Wednesday 3 October 2012

Conference is about Democracy - let Yes Scotland in

The Liberal Democrat tradition is a proud one when it comes to democracy. We don't just value it as a system in the wider political arena, whether in response to Scotland's democratic deficit in the 1980s and 90s, or to reform of the Westminster institutions and electoral systems. We do genuine internal party democracy too. Just look back at our week in Brighton, where journalists and commentators alike continue to be perplexed by just how intensely relaxed our leadership are about us openly discussing things from assisted death, to the government's troubled civil liberties agenda and even the economy. We are a party who believe that disagreement, debate and deliberation creates a more open politics generally produces better outcomes.

Herald article (online, retrieved 3rd October 2012)

That's why it annoyed and saddened me to see an article in yesterday's Herald online edition (and presumably the main paper too) reporting a story that the Scottish Lib Dems had rejected an application from Yes Scotland to have a stall at our conference, on the same commercial terms as other organisations who frequently pitch up at Dunfermline once a year. The public statement from the Lib Dems was to the effect that as a party we don't support independence, and the article in question had overtures that we had suggested insufficient spaces were available to accommodate them.

At the basic level, I doubt there was ever a serious issue with capacity. Having been at the Vine Centre for last year's Autumn conference, I see no reason why a solitary additional stall could not be worked into a floor plan. The reason, therefore, seems to be a question of political messaging.

I can understand a political party wanting to be able to push its own policy platform. We have the Home Rule Commission reporting to Scottish conference, and Scottish Lib Dem HQ will no doubt be keen to push that, firstly as an alternative to independence, but secondly to differentiate us from those on the No side who have little to offer Scotland other than more of the status quo. But rejecting Yes Scotland's approach to be involved in our internal debate (and their money!) strikes me as evasive towards the democratic principle and not a particularly liberal way of engaging with the debate either.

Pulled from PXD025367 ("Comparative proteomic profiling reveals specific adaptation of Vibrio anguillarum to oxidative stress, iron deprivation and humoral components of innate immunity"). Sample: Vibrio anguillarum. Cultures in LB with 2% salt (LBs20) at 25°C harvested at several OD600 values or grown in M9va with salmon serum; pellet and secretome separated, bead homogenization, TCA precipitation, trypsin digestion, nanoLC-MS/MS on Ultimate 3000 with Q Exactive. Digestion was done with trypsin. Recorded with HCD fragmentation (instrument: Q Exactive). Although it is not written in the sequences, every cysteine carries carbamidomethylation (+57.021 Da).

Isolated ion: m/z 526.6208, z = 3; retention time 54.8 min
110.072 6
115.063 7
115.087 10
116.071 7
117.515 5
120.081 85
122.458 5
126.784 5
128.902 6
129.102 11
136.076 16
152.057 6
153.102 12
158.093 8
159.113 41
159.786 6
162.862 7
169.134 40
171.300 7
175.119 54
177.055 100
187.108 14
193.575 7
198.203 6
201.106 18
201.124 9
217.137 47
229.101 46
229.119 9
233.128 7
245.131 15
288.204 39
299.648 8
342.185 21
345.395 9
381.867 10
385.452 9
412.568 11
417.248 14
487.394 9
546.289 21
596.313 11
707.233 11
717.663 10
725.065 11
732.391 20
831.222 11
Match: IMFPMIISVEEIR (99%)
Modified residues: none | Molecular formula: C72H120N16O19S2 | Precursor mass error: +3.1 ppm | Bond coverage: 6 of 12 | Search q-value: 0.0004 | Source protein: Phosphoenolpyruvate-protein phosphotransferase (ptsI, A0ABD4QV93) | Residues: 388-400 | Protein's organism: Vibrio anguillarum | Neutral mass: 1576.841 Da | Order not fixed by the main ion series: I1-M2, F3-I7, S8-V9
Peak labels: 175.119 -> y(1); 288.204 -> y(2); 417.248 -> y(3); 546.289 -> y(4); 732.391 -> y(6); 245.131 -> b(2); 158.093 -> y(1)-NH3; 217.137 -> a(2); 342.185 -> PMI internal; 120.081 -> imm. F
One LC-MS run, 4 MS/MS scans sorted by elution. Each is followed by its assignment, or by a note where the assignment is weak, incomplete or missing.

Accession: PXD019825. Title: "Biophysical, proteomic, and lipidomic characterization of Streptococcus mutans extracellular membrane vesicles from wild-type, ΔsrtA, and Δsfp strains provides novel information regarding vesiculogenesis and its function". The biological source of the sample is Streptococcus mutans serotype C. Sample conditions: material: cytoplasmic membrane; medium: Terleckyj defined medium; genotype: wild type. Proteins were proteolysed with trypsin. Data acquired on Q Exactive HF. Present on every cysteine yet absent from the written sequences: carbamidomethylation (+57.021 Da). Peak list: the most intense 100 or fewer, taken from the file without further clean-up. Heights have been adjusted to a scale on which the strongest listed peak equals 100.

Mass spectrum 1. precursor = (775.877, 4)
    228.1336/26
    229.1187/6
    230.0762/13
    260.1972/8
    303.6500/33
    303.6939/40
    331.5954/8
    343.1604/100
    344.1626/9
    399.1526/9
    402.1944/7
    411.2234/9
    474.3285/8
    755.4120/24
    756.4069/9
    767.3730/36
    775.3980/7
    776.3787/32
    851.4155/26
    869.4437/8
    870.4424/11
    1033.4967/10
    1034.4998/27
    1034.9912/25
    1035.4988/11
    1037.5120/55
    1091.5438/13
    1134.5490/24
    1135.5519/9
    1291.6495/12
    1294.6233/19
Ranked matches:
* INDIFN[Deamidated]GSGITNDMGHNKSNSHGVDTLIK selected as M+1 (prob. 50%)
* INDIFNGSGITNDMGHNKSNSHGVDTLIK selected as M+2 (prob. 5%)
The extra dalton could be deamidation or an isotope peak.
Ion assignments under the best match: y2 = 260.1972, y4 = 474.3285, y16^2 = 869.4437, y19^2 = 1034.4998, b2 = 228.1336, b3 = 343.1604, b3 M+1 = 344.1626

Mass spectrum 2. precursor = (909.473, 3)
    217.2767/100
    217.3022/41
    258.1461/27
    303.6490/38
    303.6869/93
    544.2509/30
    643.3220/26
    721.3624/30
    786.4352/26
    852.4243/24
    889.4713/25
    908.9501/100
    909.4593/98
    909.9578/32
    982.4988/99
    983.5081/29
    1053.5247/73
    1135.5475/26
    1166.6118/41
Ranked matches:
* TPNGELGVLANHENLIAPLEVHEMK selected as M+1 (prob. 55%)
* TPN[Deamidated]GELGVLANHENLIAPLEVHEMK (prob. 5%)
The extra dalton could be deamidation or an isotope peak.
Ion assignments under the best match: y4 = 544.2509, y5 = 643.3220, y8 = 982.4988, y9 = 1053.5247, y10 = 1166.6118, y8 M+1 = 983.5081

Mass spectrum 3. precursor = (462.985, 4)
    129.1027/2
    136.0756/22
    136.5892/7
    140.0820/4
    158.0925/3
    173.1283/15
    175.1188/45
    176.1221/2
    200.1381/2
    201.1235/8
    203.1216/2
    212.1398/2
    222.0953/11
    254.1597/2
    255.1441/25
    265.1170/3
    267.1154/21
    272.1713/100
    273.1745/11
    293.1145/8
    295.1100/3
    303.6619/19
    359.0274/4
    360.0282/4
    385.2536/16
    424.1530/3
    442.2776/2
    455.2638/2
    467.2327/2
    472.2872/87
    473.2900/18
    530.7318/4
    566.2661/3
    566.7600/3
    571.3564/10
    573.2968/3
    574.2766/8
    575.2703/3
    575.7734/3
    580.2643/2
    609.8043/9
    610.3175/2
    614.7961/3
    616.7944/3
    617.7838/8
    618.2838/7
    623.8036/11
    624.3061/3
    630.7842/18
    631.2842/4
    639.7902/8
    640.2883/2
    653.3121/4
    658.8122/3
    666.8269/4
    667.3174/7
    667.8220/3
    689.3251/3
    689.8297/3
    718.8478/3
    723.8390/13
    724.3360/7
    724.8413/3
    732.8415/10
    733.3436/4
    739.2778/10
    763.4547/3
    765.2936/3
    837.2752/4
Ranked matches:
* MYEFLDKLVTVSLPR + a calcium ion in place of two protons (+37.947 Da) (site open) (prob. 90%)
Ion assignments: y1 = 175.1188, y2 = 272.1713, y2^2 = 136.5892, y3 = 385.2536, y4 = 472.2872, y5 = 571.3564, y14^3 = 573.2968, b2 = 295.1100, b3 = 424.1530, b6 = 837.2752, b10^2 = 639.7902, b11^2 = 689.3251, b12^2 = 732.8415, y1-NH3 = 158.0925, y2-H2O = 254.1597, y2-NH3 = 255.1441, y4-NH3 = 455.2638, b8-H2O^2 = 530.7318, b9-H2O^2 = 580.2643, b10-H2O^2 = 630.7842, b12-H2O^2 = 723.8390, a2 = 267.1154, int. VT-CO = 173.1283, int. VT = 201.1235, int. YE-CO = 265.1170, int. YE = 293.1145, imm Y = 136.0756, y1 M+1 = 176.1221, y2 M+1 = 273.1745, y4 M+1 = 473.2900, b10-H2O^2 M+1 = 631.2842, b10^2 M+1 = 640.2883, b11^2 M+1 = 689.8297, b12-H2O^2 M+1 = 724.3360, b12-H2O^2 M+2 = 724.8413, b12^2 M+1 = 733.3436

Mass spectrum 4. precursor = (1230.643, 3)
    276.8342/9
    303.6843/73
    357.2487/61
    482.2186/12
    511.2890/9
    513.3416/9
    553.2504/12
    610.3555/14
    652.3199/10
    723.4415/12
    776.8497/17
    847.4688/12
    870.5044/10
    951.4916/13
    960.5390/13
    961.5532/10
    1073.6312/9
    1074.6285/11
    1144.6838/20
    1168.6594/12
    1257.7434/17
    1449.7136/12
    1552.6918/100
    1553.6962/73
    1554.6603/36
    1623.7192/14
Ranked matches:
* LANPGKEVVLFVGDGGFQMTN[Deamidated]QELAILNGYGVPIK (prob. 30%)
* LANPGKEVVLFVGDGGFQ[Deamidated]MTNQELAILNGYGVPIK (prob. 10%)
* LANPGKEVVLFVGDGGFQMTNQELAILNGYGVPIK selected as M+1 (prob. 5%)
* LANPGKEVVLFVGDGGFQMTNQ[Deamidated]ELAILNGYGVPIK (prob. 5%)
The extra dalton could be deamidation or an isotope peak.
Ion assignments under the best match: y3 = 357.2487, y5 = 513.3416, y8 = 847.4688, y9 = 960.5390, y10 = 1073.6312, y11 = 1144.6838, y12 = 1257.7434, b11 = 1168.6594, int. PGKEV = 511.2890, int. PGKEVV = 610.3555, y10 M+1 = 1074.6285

Even if this perception that Yes Scotland was trying to trip us up were true, they are more likely to get favourable press attention complaining of a shut-out just outside the Vine Centre with a handful of activists than they are with a pretty mundane stall at a party conference where, if I'm honest, most attendees will be voting No no matter what. In truth if the Yes Scotland campaign wanted to distract the press from the Home Rule Commission, not giving them a formal platform inside the centre, with clear rules and terms of use to abide by, actually creates the media story in the first place. The negative implications of Yes Scotland pulling off a stunt having been given the opportunity to turn up at Conference would fall squarely on them, as they could not accuse us of shutting them out from debate. The media attention such a stunt would attract would lead to more cameras on Willie Rennie, and more opportunity to publicise the Home Rule Commission and show him and the party to be the standard bearers of a popular middle-ground.

If we wanted to give the Home Rule Commission a bit of space to get its own media attention, we could have said to Yes Scotland that we'd be happy to accommodate them at our Spring Conference instead, perhaps even involving them in a fringe event on whether independence was better or worse than home rule or a federal settlement. We could have shown ourselves to be an open and inclusive party not afraid to fight our case, but equally not combative for the sake of it.

That is why I signed a letter to the Herald newspaper urging the Scottish Liberal Democrats to reverse this decision. This was not about trying to undermine the party or the leadership, but about asserting our liberal values of speaking up when we feel people are being shut out of the democratic process of debate and deliberation. Not all of us who signed the letter are even in favour of Scottish independence, and among those of us who are, some are a lot more reluctantly in favour than others. Some of us are in favour of the Westminster coalition, and others are against. This is principally about changing a mindset within the Scottish Party that everything coming from the Yes Campaign or the SNP is a trap. It's harmful towards attempts to develop our own distinctive policies and actually it's harmful for getting those ideas out into the public domain.

We are not rebels. We are not grumbling for the sake of it. We want strong liberal and democratic voices in Scotland. We don't think the other parties are capable of offering it. We don't want the Lib Dems to go the same way.


  1. If we really wanted to promote the Home Rule Commission we could have asked for it to be included as a second question or third option on the 2014 ballot paper. This would have given us the opportunity to carve a distinctive image and platform for ourselves at a time we need it most. It would also have given it the best chance it could have got to become reality. The idea that it could happen after a no vote in a binary referendum involves more wishful thinking than a genie could grant!

    With this opportunity squandered, going into the referendum, the choice is instead between independence or the status quo (or worse), giving those liberals who support change only one choice - independence.